The oyster is among the more valuable resources of the Texas coast, providing
a livelihood for numbers of anglers and a popular food for Texas appetites.
Unlike most other seafood, oyster meat is completely utilized - no "gutting and
grilling" needed. It is one of the few of the animal foods eaten raw.
It is often grouped with shrimps and crabs under the term "shellfish," but
the oyster is no relation to either. Specifically, it a bivalve mollusk with two
shell valves hinged together at one end and closed by a single, large muscle
attached to the valves near the other end.
The commercial oyster (Crassostrea virginica or eastern oyster) can be
found in all bays along the upper and middle Texas coast. It is absent
throughout most of the Laguna Madre but reappears near Port Isabel and in South
Bay. Typically, it is most abundant in mid-bay areas, forming extensive
Oysters spawn from the warm weather in late spring until early fall. Eggs
discharged by females are fertilized in the water by sperm released by males.
This is an uncertain event at best and only a fraction of the eggs becomes
fertile. However, spawning of many oysters at the same time assure an abundance
of embryonic oysters.
The fertilized egg quickly develops into a swimming, shell-bearing larval
oyster or "veliger." During the veliger stage, lasting two or three weeks,
larval losses are very high. While in this stage, larvae are distributed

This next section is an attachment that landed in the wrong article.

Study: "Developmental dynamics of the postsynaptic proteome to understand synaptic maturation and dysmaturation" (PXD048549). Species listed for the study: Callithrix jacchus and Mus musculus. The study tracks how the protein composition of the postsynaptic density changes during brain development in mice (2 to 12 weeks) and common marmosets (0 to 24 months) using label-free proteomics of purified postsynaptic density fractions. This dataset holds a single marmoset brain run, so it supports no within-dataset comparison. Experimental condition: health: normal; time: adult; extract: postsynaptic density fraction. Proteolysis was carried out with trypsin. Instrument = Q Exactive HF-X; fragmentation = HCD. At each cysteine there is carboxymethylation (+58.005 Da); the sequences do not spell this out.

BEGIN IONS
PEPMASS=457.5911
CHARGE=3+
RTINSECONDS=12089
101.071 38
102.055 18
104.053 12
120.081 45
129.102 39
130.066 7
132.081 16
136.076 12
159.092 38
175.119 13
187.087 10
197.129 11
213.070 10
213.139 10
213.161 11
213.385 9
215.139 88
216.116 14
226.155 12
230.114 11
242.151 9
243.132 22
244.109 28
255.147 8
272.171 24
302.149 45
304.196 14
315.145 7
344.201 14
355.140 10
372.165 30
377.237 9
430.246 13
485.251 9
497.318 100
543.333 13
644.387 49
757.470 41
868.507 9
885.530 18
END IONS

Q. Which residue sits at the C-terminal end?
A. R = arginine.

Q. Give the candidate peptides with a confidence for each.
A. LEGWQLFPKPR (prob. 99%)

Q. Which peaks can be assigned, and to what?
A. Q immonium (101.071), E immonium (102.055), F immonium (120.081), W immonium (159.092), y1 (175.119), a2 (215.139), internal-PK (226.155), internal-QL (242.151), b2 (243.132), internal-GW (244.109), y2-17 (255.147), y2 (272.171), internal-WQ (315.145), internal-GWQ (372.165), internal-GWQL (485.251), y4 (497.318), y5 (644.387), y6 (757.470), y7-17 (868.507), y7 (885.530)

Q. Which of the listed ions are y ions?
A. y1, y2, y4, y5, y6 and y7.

throughout a bay by tidal currents. Currents may carry them upward into water
that is too fresh, or outward into the salty Gulf where they will perish. Many
organisms feed upon the larvae or produce substances which poison them.
Pollution from industrial waste may cause larval death. As a result, the
percentage of larvae that develop to the next, "setting", stage is probably
small (similar to the percentage of eggs that develop into larvae). However,
that small percentage can result in tremendous numbers of tiny oysters.
Larvae that have settled to the bottom and cemented themselves to a suitable
surface are called "spat," presumably because their golden-brown shells, just
visible to the naked eye, look like specks of tobacco juice. Spat will set upon
many different materials, such as bricks, bottles, cans, tires, even crabs and
turtles. However, oyster shells (both in use and empty) provide the most
abundant, naturally available setting material.
Oyster spat are gregarious, that is, they tend to settle where some spat are
already present. When spat are plentiful, overcrowding may occur but this
tendency helps to maintain the oyster population on established reefs and is a
means by which new reefs may evolve.
Upon setting, the tiny spat begins to secrete new shell in successive layers,
expanding in all dimensions. Special cells in the mantle covering secrete most
of the shell material, although it can also be deposited by mantle cells within
the valves. The oyster can, in effect, patch up its old home while building an